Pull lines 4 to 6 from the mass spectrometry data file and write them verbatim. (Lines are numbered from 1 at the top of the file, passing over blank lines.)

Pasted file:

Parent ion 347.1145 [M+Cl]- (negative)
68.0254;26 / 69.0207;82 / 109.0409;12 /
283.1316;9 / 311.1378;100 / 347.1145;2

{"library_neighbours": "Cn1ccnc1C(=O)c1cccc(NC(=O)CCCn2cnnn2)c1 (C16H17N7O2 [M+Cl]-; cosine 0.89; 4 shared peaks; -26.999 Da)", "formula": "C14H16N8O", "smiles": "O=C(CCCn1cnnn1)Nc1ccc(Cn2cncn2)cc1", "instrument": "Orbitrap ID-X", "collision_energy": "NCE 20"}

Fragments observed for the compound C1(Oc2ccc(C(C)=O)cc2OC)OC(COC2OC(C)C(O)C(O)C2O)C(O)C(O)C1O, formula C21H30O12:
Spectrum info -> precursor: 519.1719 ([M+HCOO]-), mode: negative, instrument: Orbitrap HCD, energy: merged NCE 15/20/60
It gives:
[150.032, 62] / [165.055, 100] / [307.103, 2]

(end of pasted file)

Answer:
{"library_neighbours": "Cn1ccnc1C(=O)c1cccc(NC(=O)CCCn2cnnn2)c1 (C16H17N7O2 [M+Cl]-; cosine 0.89; 4 shared peaks; -26.999 Da)", "formula": "C14H16N8O", "smiles": "O=C(CCCn1cnnn1)Nc1ccc(Cn2cncn2)cc1", "instrument": "Orbitrap ID-X", "collision_energy": "NCE 20"}

Fragments observed for the compound C1(Oc2ccc(C(C)=O)cc2OC)OC(COC2OC(C)C(O)C(O)C2O)C(O)C(O)C1O, formula C21H30O12:
Spectrum info -> precursor: 519.1719 ([M+HCOO]-), mode: negative, instrument: Orbitrap HCD, energy: merged NCE 15/20/60